Twenty seconds is also the time required to receive health benefits from a hug. For example, a study conducted in 2003 found that twenty seconds spent in a warm embrace increased oxytocin levels and decreased cortisol levels. 1, 2 Oxytocin is also known as the “love drug,” “love hormone,” and “cuddle hormone.” 3 Believe it or not, the primary function of oxytocin is to facilitate childbirth by causing uterine contractions. However, within adults, especially for a couple, it increases feelings of attachment.  

As a cautionary note, we might cite this to instruct our youth to limit their physical contact with their dates before marriage since the creation of oxytocin can blur the lines between true, agape love and eros love. As oxytocin is considered a “feel-good hormone,” parents should guide their offspring to create it instead through singing with a group and exercise.Otherwise, like with any drug, one might seek it out just for the pleasant feelings it brings without considering the complications.  

But what of our spiritual lives? What can twenty seconds do to help that? I did an experiment using the Lord’s model prayer to find out. First, using the NaturalReader Dotcom website, I copied and pasted the text from Matthew 6.9-13 from different Bible translations. Next, I selected a variety of A.I. voices offered by the website, both American and British. Then, I used a stopwatch to see how long it took for the computer-generated voice to read the text. You might be surprised to learn that the model prayer only took 21 to 28 seconds to read. However, when I removed the final sentence that some academics say is missing from the various manuscripts consulted to create modern English translations, the reading time was between 18 and 20 seconds.  

Paul tells us that we are to “pray without ceasing” (1 Thessalonians 5.17). Unfortunately, our prayer lives may suffer because we think we must dedicate a lot of time to pray and thus cannot find time for it within our busy schedules. Yet Jesus shows us that we can say a prayer encompassing most of our needs with about twenty seconds! What often “pads out” our prayers are the needed expressions of thanksgiving and the petitions we lift on behalf of others. But when confronted by temptation or needing to check our temper, twenty seconds of prayer might make the crucial difference.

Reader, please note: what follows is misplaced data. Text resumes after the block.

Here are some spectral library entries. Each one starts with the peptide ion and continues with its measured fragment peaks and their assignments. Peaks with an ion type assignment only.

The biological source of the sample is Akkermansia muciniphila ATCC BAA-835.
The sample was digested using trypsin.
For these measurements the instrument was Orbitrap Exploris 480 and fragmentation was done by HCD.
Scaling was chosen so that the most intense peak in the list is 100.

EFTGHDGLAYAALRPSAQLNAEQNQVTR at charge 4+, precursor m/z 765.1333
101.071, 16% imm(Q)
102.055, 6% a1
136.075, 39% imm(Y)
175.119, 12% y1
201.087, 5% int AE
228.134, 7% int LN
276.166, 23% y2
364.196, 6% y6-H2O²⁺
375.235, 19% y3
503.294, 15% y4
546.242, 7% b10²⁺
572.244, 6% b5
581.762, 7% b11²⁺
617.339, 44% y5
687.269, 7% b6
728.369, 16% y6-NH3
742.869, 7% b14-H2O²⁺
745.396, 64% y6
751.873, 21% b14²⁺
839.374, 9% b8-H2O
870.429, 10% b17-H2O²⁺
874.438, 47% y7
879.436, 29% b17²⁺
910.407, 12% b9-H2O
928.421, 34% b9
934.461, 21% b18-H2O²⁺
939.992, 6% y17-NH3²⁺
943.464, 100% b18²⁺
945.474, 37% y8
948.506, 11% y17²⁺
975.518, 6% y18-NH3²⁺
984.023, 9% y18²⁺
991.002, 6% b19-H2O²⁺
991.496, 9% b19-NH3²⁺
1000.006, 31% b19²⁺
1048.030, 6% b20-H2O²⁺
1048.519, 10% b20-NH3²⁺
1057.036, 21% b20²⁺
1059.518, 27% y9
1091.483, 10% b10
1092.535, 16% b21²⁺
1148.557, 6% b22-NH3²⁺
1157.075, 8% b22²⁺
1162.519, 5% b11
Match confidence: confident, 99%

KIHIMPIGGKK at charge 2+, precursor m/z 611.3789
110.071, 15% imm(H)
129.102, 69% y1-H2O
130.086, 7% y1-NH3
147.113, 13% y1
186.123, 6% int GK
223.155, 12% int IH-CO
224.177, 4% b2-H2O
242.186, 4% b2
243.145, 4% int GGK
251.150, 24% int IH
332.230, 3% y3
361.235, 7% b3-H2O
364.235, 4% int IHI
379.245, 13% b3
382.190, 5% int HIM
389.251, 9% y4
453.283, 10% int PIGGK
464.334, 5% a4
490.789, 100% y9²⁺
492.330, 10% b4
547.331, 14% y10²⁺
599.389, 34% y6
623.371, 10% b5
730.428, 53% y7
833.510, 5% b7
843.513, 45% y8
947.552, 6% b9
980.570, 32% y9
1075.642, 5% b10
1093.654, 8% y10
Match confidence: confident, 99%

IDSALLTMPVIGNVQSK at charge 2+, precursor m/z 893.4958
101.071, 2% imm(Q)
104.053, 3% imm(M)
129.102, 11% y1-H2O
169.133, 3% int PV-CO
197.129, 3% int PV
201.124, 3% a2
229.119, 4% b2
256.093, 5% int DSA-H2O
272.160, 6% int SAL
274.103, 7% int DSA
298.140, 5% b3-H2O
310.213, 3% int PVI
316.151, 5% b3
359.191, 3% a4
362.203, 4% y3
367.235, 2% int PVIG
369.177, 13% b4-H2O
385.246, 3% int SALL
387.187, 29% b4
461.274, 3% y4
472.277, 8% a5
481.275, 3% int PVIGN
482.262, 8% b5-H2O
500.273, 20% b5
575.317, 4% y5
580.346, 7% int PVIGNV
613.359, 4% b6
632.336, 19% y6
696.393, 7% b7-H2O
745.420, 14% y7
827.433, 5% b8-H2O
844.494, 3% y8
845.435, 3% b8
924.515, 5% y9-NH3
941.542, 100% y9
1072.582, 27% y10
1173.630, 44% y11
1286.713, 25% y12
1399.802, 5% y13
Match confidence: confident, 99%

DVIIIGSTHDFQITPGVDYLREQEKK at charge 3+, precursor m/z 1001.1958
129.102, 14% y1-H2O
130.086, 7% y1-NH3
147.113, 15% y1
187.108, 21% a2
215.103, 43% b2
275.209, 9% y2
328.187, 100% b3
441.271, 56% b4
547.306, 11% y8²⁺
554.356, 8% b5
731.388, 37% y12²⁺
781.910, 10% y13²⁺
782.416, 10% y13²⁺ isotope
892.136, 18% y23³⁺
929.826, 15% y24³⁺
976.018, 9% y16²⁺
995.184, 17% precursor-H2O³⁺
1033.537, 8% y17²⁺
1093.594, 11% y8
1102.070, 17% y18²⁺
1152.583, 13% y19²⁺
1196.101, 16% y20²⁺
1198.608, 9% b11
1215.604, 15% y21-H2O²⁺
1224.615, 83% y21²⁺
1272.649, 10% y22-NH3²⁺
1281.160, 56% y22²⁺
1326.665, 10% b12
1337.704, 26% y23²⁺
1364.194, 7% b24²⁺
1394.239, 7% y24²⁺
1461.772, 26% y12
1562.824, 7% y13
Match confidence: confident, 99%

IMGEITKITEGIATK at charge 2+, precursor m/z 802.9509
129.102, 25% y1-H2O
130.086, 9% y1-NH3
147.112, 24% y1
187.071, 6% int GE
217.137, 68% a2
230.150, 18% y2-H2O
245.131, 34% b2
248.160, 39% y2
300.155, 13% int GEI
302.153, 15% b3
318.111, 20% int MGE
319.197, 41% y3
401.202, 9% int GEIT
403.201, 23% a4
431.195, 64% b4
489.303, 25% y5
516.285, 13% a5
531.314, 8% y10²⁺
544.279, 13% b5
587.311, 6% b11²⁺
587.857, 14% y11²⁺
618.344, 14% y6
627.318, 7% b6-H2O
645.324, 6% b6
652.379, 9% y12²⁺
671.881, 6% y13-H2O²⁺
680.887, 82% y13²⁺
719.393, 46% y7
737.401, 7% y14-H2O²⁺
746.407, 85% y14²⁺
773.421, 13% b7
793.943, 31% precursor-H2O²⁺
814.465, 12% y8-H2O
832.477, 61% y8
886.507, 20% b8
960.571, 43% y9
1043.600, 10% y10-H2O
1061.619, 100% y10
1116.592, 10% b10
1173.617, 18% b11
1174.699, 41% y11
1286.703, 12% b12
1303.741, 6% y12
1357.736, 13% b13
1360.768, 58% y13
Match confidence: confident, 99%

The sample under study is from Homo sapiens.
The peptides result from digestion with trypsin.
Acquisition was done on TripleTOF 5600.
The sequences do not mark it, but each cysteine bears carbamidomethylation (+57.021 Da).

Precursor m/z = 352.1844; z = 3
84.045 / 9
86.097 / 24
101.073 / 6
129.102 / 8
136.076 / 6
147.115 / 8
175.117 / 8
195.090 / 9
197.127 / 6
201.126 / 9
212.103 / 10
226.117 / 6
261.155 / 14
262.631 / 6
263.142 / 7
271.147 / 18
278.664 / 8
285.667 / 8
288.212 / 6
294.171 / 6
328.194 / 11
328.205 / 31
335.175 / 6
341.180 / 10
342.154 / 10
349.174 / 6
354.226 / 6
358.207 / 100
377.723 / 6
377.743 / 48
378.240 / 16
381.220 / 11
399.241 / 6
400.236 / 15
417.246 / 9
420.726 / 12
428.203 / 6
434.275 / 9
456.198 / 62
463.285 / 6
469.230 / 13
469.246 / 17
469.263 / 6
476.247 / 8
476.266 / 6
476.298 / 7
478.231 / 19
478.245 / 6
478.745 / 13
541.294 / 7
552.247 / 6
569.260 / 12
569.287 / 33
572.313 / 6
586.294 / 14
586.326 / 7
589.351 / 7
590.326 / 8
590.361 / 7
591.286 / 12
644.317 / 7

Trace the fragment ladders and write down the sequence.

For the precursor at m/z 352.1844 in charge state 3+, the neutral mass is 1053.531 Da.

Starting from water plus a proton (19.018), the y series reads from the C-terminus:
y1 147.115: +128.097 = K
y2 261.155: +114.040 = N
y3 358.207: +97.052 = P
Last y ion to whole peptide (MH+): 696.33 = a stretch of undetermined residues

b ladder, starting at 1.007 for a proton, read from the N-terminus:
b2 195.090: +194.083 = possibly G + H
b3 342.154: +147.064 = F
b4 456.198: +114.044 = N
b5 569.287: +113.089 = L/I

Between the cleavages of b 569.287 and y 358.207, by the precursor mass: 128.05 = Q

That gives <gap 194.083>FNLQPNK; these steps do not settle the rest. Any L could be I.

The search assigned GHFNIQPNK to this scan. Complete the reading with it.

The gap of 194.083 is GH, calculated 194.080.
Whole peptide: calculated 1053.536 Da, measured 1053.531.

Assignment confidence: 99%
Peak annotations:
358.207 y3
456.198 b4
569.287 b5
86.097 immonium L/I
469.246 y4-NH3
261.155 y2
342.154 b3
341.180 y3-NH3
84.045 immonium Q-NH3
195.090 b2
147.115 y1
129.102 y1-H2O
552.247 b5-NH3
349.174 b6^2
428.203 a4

Consider this a friendly public service announcement for Christians. It only takes twenty seconds to clean your heart and deepen your love for God.   

Sources Cited 

1  Alloway, Tracy. “What 20 Seconds of Hugging Can Do for You.” Psychology Today, Sussex Publishers, 19 Jan. 2022,www.psychologytoday.com/au/blog/keep-it-in-mind/202201/what-20-seconds-hugging-can-do-you.  

2   Grewen, Karen M, et al. “Warm partner contact is related to lower cardiovascular reactivity.” Behavioral medicine (Washington, D.C.) vol. 29,3 (2003): 123-30. doi:10.1080/08964280309596065 

3  Watson, Stephanie. “Oxytocin: The Love Hormone.” Harvard Health, The President and Fellows of Harvard College, 20 July 2021,www.health.harvard.edu/mind-and-mood/oxytocin-the-love-hormone

4  Ibid. 

Timeshares

Timeshares

Wednesday’s Column: Third’s Words

Gary Pollard

Not much is worse than investing time, emotion, and resources into something that doesn’t pay off. Like spending days working on an engine, only to have the transmission give out. Parents with small children are familiar with the frustration of cleaning their house, then having it trashed nanoseconds later. Or putting time, financial risk, and great sacrifice into starting a business, only to have a terrifically mismanaged pandemic destroy it. 

In each of these examples, a person’s reaction to negative outcomes is rarely positive. Having invested so much in something, we hope to have good outcome. 

Jesus invested heavily in Judas, only to be betrayed by him. He healed people, brought dead loved ones back, fed people, and gave them hope. He worked very closely with his apostles for  years, only to have them miss the point the entire time he was on earth (Acts 1.6; Mk 8.14-32). 

I am grateful that he isn’t like us. He doesn’t give up on us when we mess up (I Jn 1.9). He has immense patience with us (II Pt 3.9; I Tim 1.16). But it isn’t blind acceptance of dysfunction — God is patient with our flaws to give us a chance to change (Rom 2.4). God doesn’t make decisions the same way we do! 

From our perspective, humanity was a terrible investment. Jesus invested something we aren’t capable of investing, only to have most of humanity reject him. But he didn’t scrap the car, yell at the kids, or harbor resentment. He gives us his patience, his love, and time. It’s up to us to make the most of those things while we’re here!

How Many Blades Of Grass Are There?

How Many Blades Of Grass Are There?

Tuesday’s Column: Dale Mail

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Dale Pollard

How many blades of grass are there?
According to one study, there are approximately 418,000,000 blades of grass for every person on the planet.

How many fish are in the sea?
Scientist admit that it’s nearly impossible to know the answer to this question but that hasn’t stopped several educated guesses. One study estimated around 3,500,000,000,000 as their total.

How many cars are there in the world?